When you’re finished reading, please leave a review at Amazon.com and help fellow readers decide if they want to give the book a try.

Eric J. Guignard reviews SO IT GOES

Posted in Book Reviews, News on April 22, 2013 by Christian

Editor Eric J. Guignard, who’s Dark Moon Books anthology AFTER DEATH has been nominated for a Bram Stoker Award®, read SO IT GOES: A TRIBUTE TO KURT VONNEGUT. In his review, he says my short story, “The Fountain of Relative Youth” is “one of the darker pieces in this book, following the sadistic irony of such stories as ‘The Monkey’s Paw’. It made me squirm and had an awesome ending.”

This anthology is a collection of stories that pay tribute to the applauded–if not cherished–author, Kurt Vonnegut. As a matter of full confidentiality, and though I recognize Vonnegut’s name and the subject matter he stood for, I am not intimately familiar with his writing. However, taking each of the stories in this anthology on face value provides a refreshing array of thoughtful philosophies regarding life, religion, and the human condition, all with a dark, playful, or cynical bent…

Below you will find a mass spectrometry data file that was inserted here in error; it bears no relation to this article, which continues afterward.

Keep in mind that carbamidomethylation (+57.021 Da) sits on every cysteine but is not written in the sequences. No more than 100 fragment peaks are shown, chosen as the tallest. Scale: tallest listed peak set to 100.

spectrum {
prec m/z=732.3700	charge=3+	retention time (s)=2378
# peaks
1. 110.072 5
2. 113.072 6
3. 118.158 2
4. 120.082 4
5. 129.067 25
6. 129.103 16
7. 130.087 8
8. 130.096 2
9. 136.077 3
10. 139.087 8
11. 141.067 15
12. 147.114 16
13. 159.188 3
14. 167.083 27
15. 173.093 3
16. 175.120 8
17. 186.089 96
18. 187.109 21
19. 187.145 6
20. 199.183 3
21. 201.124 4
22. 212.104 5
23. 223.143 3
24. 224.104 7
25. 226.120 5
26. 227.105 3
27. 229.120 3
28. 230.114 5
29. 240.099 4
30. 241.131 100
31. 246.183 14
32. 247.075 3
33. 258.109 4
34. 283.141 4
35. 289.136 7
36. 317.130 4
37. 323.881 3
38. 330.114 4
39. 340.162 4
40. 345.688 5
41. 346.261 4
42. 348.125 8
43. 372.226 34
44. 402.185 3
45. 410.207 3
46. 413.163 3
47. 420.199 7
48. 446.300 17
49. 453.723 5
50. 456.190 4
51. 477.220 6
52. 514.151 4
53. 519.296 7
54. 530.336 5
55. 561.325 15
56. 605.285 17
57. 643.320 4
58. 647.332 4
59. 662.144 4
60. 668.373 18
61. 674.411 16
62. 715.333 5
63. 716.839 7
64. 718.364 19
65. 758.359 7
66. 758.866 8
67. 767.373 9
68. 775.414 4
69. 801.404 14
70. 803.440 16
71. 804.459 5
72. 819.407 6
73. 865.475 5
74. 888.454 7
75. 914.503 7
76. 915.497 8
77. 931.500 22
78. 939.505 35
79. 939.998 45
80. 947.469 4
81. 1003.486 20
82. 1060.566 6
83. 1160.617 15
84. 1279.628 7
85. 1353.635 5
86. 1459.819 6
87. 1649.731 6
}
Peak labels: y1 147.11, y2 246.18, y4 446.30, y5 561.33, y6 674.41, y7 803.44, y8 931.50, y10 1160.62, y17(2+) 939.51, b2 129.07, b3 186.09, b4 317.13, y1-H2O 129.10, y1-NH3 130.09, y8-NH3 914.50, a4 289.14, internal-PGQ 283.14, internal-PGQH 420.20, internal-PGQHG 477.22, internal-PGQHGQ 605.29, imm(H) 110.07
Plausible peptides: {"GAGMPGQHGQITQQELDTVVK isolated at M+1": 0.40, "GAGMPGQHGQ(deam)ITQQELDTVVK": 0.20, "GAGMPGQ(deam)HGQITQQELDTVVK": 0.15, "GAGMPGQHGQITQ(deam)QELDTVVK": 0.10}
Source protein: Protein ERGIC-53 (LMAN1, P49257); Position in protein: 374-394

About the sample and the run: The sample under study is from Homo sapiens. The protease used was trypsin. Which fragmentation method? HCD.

Read the rest of the review here. If you haven’t read SO IT GOES, you’re missing these terrific stories:

  • “The Grand Tour” by Frank Roger
  • “Saving God” by Jay Wilburn
  • “How to Succeed in Academia” by K. A. Laity
  • “Critical Thinking Skills” by James W. Hritz
  • “The Unhappy Accident or Feelin’ Fine” by T. Fox Dunham
  • “The Truth” by Jonathan Balog
  • “You’re Toast” by E.E. King
  • “The Joke’s on You” by Philip Simondet
  • “It Takes Four to Tango” by Mike Sheedy
  • “The Policy” by Thomas Messina
  • “Riding” by Aric Zair
  • “Corrective Action (or Illegal Discharge Legally Charged)” by Tony Wayne Brown
  • “Dead Girls, Dying Girls” by James Dorr
  • “Modern Science Has Yet to Find a Cure” by Michael Lee Smith 
  • “The Fountain of Relative Youth” by Christian A. Larsen
  • “My Best Friend is a Robot” by Brady Gerber
  • “Fido” by James Wymore
  • “Responsibility is Key” by Rachael Durbin